Promotion extensions vs Promotional ad copy

Promotion Extensions vs. Promotional Ad Copy

Which do I use?


by Tim Peyton – 

Promotion Extension sample

Promotion Extension Example

For ecommerce marketing campaigns, deals and promotions are useful tools to drive new consumers and remain competitive throughout the year, especially during the competitive holiday season.

With the new promotion extensions released by Google AdWords ahead of Q4 2017, we set up a test to discover how we could strategically align promotional ad copy and the new promotion extension to best serve our clients.

What are advantages/disadvantages of each ad unit type (promotional ad copy vs. promotion extension)?

Many clients, agencies and digital media managers believe that creating new ad copy for each offer provides an advantage when placed within the headline 1 or 2 content lines. The perceived advantage is attributable to the fact that headline 1 and 2 are shown larger and bolded compared to other description lines and extensions for the ad unit.

The inherit disadvantage of creating new ad copy is the need to build historical performance history, which is part of Google and Bing’s algorithms for ad rank. For new ad copy – and existing ad copy in which the final URL is changed, resetting ad history – the lack of historical ad rank is known to result in higher average cost per click (CPC) and/or a lower average position compared to more seasoned ad copy results.

The advantage of using the promotional extension is the direct opposite effect of changing ad copy. Adding the extension does not cause the historical ad rank score to reset or need to be rebuilt; however, some may argue that the promotional extension is not prominent enough in the advertisement landscape to influence the same level of click-through rate (CTR) lift comparatively.

Q4 Ad Copy vs. Extension Test Set-up

With December driving over 50% of revenue for one particular client and various promotions throughout the month being a critical part of driving results, we choose to test, compile results and develop a strategic plan on how to approach promotions. The test focused on October and November, driving more recent data results and executing a strategy in December to help drive year-over-year growth for this most crucial period.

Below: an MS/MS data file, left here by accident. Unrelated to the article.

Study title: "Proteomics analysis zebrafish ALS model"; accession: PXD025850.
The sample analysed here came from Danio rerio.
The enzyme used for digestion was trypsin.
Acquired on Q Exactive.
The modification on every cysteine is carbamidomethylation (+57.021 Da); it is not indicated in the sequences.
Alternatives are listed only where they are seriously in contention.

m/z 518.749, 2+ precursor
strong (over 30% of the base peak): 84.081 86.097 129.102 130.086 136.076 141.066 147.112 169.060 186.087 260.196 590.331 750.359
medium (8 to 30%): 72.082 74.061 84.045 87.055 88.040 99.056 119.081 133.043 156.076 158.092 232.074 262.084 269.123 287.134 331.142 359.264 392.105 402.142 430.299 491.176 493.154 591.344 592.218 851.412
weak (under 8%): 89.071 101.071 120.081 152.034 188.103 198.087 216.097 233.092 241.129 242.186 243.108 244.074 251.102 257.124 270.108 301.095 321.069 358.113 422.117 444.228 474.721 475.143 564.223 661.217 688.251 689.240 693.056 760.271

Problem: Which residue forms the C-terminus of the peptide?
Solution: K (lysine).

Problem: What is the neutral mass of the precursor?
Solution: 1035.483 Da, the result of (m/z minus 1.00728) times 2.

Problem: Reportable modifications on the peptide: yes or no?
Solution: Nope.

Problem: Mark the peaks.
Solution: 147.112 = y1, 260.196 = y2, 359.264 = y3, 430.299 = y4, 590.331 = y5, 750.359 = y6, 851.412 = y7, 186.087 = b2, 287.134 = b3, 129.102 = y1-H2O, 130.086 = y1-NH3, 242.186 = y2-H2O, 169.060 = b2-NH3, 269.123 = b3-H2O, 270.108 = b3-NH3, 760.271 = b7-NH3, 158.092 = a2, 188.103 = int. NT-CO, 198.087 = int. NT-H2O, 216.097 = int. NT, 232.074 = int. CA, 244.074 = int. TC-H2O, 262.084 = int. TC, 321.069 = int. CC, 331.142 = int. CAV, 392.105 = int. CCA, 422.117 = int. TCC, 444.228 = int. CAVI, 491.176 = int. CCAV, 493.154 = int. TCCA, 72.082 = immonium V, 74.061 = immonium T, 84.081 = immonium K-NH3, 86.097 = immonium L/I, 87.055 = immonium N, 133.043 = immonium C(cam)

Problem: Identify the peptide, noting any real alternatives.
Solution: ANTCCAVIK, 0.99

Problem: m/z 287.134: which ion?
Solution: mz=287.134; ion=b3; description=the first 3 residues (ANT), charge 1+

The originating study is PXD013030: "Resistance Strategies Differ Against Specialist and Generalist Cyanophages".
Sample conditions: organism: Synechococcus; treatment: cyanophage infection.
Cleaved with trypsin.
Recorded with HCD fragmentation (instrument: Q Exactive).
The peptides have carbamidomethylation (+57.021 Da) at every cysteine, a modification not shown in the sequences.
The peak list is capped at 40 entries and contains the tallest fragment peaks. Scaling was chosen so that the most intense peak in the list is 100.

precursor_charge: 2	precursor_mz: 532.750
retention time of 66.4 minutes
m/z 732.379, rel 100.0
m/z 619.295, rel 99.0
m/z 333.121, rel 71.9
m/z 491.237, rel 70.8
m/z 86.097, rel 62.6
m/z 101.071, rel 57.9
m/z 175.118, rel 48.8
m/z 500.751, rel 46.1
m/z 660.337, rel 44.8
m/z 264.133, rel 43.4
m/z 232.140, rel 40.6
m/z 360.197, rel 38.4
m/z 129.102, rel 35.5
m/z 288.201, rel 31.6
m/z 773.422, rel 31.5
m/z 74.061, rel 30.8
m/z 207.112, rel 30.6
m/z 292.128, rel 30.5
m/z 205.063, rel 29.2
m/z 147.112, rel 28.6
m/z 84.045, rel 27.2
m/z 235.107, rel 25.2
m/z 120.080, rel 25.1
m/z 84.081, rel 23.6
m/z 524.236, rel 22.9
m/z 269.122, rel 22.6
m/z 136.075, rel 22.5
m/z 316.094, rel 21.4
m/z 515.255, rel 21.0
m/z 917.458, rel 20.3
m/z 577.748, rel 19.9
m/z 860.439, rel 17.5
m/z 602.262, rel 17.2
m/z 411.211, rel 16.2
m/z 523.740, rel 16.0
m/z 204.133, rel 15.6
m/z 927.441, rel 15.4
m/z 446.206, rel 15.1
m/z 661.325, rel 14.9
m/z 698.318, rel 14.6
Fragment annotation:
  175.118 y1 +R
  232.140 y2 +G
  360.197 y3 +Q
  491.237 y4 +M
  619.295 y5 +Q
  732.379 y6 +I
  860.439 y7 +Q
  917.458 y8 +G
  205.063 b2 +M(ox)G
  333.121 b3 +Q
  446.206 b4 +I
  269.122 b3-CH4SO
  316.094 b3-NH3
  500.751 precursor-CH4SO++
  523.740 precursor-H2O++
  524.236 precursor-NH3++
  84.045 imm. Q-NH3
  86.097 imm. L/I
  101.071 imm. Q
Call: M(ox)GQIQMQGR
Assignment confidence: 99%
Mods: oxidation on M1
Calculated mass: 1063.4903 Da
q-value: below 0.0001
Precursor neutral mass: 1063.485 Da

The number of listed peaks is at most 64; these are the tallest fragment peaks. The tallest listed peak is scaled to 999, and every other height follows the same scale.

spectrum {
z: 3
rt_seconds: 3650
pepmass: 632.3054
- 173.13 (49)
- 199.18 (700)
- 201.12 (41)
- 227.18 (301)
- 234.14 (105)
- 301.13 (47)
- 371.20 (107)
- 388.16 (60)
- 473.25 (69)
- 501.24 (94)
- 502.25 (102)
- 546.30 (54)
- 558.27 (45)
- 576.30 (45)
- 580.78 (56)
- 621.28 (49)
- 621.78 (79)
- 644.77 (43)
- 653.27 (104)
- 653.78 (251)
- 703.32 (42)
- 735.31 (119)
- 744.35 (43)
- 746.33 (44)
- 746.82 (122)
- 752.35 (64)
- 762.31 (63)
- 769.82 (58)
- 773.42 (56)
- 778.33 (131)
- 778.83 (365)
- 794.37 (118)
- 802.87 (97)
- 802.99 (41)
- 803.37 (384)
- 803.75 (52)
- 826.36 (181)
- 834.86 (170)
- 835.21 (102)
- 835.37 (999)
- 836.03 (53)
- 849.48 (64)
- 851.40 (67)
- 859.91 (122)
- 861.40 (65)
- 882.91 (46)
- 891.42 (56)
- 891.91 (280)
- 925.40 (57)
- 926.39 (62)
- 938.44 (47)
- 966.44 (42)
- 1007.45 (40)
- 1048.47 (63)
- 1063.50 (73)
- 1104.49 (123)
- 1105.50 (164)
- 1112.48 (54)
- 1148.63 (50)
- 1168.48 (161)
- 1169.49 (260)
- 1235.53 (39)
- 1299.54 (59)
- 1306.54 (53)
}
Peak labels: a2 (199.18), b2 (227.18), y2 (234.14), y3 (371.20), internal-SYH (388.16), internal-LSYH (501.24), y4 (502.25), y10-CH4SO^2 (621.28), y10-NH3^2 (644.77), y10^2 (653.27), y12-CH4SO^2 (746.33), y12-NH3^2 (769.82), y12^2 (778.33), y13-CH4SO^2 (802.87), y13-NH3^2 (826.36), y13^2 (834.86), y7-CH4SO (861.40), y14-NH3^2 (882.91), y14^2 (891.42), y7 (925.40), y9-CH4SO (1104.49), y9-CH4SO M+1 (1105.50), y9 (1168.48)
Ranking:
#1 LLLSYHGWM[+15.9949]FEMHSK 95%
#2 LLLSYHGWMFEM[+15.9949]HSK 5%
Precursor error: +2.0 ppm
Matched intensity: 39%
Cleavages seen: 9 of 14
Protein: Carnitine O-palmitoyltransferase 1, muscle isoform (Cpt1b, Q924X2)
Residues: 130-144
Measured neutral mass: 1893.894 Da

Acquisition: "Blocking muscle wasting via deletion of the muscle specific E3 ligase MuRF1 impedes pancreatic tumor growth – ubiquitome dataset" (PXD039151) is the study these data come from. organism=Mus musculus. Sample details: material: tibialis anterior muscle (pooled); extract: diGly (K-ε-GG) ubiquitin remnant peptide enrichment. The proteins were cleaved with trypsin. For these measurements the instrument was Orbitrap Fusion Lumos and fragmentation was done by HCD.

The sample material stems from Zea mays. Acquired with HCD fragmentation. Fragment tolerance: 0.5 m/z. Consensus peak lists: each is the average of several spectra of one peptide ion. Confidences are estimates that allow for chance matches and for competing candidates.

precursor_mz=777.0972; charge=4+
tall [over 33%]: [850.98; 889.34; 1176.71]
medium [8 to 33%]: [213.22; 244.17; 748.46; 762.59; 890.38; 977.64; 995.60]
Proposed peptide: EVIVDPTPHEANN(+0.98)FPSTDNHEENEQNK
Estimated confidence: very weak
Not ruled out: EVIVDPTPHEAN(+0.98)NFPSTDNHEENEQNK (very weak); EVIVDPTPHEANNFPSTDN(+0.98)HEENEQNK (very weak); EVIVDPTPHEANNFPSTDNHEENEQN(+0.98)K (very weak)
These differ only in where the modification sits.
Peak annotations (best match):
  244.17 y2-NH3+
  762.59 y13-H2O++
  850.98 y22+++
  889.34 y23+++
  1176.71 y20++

Results and Final Thoughts

What we found was that promotional ad copy drove a stronger click-through rate from the ad to the client’s website, but also a lower conversion rate, leading to less overall conversions (transactions).

The new promotional extension also improved CTR, although to a lesser extent than the promotional ad copy, while the conversion rate remained consistent, resulting in a greater likelihood of conversions (transactions).

In December, the strategy was to reserve promotional ad copy to serve alongside non-brand and competitor conquest campaigns only. The strengths for promo ad copy aligned more with higher-funnel search tactics, which are focused more on driving new site users. While less likely to convert, this built brand awareness and developed a retargetable audience for users who meet desirable on-site behaviors. The promotion extension showed a lift in click-through with consistent conversion performance for both promo and non-promo ad copy. It was also selected to serve with both upper- (non-brand/conquest) and lower- funnel (brand/remarketing) search campaigns.

The result was December 2017 drove our highest single month of revenue for this client. We were able to improve year-over-year revenue by +19%, and the success in December helped solidify meeting the overall yearly revenue growth goal.

In conclusion, we found that both the promotional ad copy and the new promotion extension have unique strengths. Depending on the overall marketing approach, vertical and/or audience, these strengths may alter which approach we recommend. We suggest you test your accounts and allow the results to drive your promotional strategy setup.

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